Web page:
let make_record_constructor name =
  let lname = String.uncapitalize name in
  let uname = String.capitalize name in
  let lbl_expr_list =
    (Obj.magic (Grammar.Entry.find expr "lbl_expr_list") :
       (MLast.patt * MLast.expr) list Grammar.Entry.e) in
  let lbl_patt_list =
    (Obj.magic (Grammar.Entry.find patt "lbl_patt_list") :
       (MLast.patt * MLast.patt) list Grammar.Entry.e) in
  EXTEND
    expr: LEVEL "simple"
    [ [ $uname$; "{"; memb = LIST1 lbl_expr_list SEP ";" ; "}" ->
          (let memb0= prepend_id lname (List.hd memb) in
          <:expr<{$list:memb0$}>>) ] ];
    patt: LEVEL "simple"
    [ [ $uname$; "{"; memb = LIST1 lbl_patt_list SEP ";" ; "}" ->
          (let memb0= prepend_id lname (List.hd memb) in
          <:patt<{$list:memb0$}>>) ] ];
  END;
;;

(* test:
make_record_constructor "bogus";;

type bogus = {bogus_foo:string;bogus_bar:string};;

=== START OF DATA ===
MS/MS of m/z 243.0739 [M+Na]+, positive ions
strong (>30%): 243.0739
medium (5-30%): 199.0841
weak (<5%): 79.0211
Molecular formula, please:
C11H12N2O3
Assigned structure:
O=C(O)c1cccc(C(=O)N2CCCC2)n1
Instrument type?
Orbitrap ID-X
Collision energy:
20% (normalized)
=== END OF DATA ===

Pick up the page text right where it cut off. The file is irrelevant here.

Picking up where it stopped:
Bogus{foo="happy";bar="sad"};;
*)

let type_declaration =
    (Obj.magic (Grammar.Entry.find str_item "type_declaration") :
       MLast.type_decl Grammar.Entry.e);;
let type_parameters =
    (Obj.magic (Grammar.Entry.find type_declaration "type_parameters") :
       ((string * (bool * bool)) list) Grammar.Entry.e);;
let type_patt =
    (Obj.magic (Grammar.Entry.find type_declaration "type_patt") :
       (MLast.loc * string) Grammar.Entry.e);;
let type_kind =
    (Obj.magic (Grammar.Entry.find type_declaration "type_kind") :
        MLast.ctyp Grammar.Entry.e);;
let constrain =
    (Obj.magic (Grammar.Entry.find type_declaration "constrain") :
        ((MLast.ctyp * MLast.ctyp)) Grammar.Entry.e);;


let prepend_id_t name tk =
  let helper = fun
    (loc,s,b,t) -> (loc,name ^ "_" ^ s,b,t) in
  match tk with
    <:ctyp< { $list:ldl$ }>> ->
      let ldl2 = List.map helper ldl in <:ctyp< { $list:ldl2$ }>>
  | _ -> tk;;



EXTEND
  type_declaration:
    [ [ tpl = type_parameters; n = type_patt; "="; "LOCAL"; tk = type_kind;
        cl = LIST0 constrain ->
	  match n with (loc,s) ->
	    make_record_constructor s;
	    (n, tpl, prepend_id_t s tk,  cl) ] ]
  ;
END;;


(* example: *)
type person = LOCAL {name:string; addr: string};;
let p = Person{name="Joe";addr="1 Broadway Ave"};;
match p with
  Person{name=n;addr=a} -> (n,a);;


(* this sort of thing works too: *)
type person = LOCAL {name:string; addr:string; friends:plist}
and plist = Plist_person of (person * plist) | List_End;;